Patagonia Bookshelf
"'Bad' Winters in Patagonia", by 'Calafate' [Robert Riddell]
Reminiscences of a Sheep Rancher in Última Esperanza, 1913 / 1926

To the Magellanic and Southern Patagonian sheep-breeder a 'bad' winter — a heavy layer of snow which for months refuses to melt — means hard times for all. For the manager, overseer, shepherd and peon — literally all hands but the cook — it entails gruelling rescue work, while to the flocks of suffering sheep it brings gnawing, freezing misery and the dread menace of a lingering death from exhaustion or starvation.

Yet, to the old hand there never again will be a 'bad' winter. Should a couple of metres or fathoms of snow fall tomorrow and lie for a year or two, the old hand might concede that the winter was a trifle severe, but, after all, seasonable, though, of course, nothing to what a 'bad' winter used to be in the old days, say 1899 or 1904, when starving horses denuded one another of every vestige of hair from mane to tail, there being nothing else to eat. In their desperate effort to obtain sustenance they gnawed through doors, window frames and all exposed woodwork of the shanties, to the intense discomfort of the inmates. The sheep also consumed every particle of their fellow-sufferers' fleeces; some died frozen stiff in an upright position, and, when the snow ultimately cleared away, the highest trees were festooned with the carcases of animals which had browsed off the tree-tops — an eloquent indication of the depth or height of the fall.

Yes, even making due allowance for 'Old Timer' mendacity, winters were occasionally pretty 'bad' in the old days; but this is a description of the 'bad' winter which may be experienced in the less spectacular present and was actually experienced in the not so remote past.

1913, in the delectable district of Last Hope, Straits of Magellan, was the writer's first experience of Nature's too frigid salute. As usual, it came as a thief in the night, but, unlike that of the nocturnal marauder, its visit was of long duration, for it maintained its icy grip on the territory from late April until late September. Ordinarily, heavy snow seldom falls before May or June, so no one felt particularly nervous that in the latter part of April a large number of sheep should still be up on the high mountain pastures, extremely dangerous ground in winter. But the unexpected happened: in the leaden calm of an April night large feathery snowflakes began to fall. Before midnight there lay about nine inches 'on the level,' and by morning this had increased to over fifteen inches, while still more was falling, and continued to fall for a further thirty-six hours. A strong freezing wind sprang up, the thermometer registering more than 20° C. below freezing point, and altogether it looked as if the snow would lie long and deep. This was on the lowlands in the beach neighbourhood; no one dared venture an estimate of what lay away up in the wooded heights and vegas, where most of the sheep were pasturing. There might be very little more, but certainly there would be several feet of snow in some parts, where it was driven by the wind. It turned out that while an average of rather less than two feet lay below, in the high camps there was seldom less than three feet.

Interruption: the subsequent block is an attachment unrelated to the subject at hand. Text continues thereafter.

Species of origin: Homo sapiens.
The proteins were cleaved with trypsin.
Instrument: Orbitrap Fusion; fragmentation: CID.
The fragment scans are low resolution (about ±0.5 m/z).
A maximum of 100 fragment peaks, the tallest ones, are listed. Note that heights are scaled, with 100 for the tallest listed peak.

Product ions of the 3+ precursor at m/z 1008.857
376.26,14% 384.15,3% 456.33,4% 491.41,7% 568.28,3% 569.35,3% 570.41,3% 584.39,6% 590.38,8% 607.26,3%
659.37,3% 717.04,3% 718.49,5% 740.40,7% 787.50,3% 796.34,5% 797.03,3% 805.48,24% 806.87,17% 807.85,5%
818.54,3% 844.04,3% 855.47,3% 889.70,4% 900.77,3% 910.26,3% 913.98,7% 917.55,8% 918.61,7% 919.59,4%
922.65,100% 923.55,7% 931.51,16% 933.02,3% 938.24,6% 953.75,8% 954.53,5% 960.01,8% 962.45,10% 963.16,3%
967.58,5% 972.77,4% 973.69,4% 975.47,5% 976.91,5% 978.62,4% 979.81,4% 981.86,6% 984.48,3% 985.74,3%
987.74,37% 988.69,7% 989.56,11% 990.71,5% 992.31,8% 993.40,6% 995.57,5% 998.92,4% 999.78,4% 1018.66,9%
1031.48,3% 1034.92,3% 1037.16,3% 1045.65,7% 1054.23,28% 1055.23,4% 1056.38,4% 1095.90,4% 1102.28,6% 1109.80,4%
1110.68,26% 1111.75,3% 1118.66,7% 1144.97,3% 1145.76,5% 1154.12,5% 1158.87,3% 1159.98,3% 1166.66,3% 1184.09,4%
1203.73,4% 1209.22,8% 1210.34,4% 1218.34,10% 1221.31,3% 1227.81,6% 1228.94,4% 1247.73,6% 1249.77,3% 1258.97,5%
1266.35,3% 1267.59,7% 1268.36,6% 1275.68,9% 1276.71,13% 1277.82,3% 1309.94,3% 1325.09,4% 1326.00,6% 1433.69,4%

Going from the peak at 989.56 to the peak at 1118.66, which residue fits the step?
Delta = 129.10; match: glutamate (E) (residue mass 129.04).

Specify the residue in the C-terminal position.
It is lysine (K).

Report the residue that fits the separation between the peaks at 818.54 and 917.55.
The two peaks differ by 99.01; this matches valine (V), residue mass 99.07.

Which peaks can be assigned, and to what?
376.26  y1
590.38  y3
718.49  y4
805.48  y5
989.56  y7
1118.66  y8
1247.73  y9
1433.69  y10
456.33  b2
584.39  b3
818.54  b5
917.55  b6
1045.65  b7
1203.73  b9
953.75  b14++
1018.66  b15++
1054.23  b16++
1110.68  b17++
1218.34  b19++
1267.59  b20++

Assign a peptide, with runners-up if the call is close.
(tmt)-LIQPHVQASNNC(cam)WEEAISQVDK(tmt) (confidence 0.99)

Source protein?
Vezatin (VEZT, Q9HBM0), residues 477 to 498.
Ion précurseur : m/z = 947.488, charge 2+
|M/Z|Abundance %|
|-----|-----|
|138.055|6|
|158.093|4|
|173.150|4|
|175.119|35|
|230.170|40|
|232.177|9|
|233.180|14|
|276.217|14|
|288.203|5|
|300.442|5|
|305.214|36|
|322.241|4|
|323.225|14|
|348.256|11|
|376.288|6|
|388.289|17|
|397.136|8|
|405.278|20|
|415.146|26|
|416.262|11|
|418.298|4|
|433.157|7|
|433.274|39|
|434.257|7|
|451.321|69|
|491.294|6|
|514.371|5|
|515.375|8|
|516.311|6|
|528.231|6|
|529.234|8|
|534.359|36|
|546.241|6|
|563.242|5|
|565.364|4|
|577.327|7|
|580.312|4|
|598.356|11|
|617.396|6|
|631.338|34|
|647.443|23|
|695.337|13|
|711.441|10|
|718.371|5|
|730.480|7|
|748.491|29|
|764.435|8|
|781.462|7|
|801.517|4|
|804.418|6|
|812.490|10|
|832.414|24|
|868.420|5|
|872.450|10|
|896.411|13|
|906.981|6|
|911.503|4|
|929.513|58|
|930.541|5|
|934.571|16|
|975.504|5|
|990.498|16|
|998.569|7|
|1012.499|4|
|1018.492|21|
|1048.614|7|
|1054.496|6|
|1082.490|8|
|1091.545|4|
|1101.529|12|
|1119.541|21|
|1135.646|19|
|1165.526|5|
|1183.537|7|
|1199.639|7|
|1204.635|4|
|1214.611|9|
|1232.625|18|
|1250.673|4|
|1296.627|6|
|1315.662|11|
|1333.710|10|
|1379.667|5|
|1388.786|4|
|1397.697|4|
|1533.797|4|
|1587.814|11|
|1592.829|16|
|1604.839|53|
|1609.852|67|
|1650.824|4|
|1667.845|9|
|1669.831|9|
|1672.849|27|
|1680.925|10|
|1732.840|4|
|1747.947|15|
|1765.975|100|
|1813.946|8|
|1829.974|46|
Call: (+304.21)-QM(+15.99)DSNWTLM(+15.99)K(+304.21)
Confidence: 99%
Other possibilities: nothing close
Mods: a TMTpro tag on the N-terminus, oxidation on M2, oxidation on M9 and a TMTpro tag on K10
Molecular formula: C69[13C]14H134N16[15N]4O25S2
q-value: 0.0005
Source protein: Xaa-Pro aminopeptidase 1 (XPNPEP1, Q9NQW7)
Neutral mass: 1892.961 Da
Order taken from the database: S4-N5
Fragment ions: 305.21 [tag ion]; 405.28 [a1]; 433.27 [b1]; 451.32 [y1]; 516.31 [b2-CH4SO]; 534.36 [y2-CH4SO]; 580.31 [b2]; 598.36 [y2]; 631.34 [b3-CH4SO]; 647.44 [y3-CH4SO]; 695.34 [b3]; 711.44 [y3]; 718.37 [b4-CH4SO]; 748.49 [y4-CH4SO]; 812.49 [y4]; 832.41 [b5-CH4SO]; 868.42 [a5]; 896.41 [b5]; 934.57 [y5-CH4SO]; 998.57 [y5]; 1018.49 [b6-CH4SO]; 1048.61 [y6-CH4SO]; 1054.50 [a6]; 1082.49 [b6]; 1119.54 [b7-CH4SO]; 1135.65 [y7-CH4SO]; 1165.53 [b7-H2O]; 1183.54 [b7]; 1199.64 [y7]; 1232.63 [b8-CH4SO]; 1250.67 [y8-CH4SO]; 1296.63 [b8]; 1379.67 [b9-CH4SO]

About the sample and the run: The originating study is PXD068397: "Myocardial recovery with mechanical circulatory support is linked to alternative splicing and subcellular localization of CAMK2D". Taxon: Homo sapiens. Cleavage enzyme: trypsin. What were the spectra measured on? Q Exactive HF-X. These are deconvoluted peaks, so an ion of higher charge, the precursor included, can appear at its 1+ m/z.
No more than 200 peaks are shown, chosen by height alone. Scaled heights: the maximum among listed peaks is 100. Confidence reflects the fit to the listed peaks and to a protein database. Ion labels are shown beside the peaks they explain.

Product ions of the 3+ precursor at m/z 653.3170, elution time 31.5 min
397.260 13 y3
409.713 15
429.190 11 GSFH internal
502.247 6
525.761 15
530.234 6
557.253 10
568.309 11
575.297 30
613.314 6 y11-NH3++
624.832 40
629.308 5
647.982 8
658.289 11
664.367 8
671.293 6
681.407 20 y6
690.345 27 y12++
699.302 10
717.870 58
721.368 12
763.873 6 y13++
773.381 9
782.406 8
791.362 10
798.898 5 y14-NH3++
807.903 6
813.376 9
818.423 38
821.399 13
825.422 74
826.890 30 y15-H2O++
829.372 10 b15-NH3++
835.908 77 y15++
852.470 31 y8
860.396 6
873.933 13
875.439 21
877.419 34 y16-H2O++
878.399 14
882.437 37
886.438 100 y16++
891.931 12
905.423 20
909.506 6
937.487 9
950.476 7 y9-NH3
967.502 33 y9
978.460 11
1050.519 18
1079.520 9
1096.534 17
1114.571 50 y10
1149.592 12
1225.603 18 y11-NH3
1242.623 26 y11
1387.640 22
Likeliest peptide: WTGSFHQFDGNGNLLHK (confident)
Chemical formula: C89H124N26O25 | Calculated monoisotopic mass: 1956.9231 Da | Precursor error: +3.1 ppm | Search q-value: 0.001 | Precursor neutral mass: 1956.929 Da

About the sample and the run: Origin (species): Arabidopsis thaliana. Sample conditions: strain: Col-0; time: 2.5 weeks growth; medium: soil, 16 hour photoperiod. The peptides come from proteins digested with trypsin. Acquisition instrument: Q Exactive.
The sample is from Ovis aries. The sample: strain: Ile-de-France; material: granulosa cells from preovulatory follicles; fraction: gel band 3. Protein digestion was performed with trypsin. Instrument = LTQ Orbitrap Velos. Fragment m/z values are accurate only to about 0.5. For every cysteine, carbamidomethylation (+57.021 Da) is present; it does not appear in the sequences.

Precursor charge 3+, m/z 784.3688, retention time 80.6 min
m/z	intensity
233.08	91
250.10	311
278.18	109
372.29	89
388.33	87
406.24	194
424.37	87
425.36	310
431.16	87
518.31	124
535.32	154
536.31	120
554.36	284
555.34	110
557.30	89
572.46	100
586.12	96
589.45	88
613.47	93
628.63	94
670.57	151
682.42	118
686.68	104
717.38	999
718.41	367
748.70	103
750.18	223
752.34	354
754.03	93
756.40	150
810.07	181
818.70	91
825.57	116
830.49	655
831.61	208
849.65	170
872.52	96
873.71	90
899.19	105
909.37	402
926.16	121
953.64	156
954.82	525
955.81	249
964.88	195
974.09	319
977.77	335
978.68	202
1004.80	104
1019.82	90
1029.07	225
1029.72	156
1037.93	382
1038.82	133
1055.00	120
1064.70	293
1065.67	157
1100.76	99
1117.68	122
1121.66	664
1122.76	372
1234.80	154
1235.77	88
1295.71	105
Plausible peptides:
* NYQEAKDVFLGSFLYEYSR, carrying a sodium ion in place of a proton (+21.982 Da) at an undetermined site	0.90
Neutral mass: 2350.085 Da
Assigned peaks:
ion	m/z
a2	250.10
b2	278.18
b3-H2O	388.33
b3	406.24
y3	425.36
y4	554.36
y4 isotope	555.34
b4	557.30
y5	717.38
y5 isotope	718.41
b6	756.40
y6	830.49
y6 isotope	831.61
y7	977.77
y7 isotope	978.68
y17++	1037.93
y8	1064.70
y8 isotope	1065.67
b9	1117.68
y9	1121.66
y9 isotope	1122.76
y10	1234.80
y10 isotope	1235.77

On the farm's property 50,000 to 80,000 sheep might be partially or completely enveloped — snowed in and in danger of immediate suffocation or lingering starvation. As always on these occasions, the telephonic advices were by no means reassuring; neighbouring farms appeared to be in similar straits, while each section overseer was more pessimistic than the other, and their S.O.S.'s for assistance simply overran themselves along the wires. To judge from their reports, in most cases it was impossible to bring in the riding horses, and, even were this accomplished, the snow would be too deep for travelling; any horse would soon tire in the drifts. Further, if one did manage to get about on horseback, what in the name of Creation could one do for the sheep! The snow was too deep to admit of their being moved. Alter thirty-six hours' steady fall, to the Boss and his Second (whose chronicle this is) the situation seemed to be nearly hopeless; both were at a loss. They felt that perhaps there was little that could be done; but inaction was out of the question. Yet, where to go first! In this huge tract of forest, scrub and mighty hills there were at least a dozen points that ought to be attacked; thousands of sheep corralled in the snows must be forced down the cruel ravines to the lower tracts, where at least they would have a fighting chance of surviving, and this must be done before the snow hardened. Then there were the cattle — 14,000 to 15,000 of the poor brutes. Most were already in the low-lying scrub, as safe a camp as any, but nearly 3000 were isolated in remote parts, where already lay three feet or more of snow. No one could get near them; so the cattle must be left to work out their own salvation; the cow-men would attend to them later.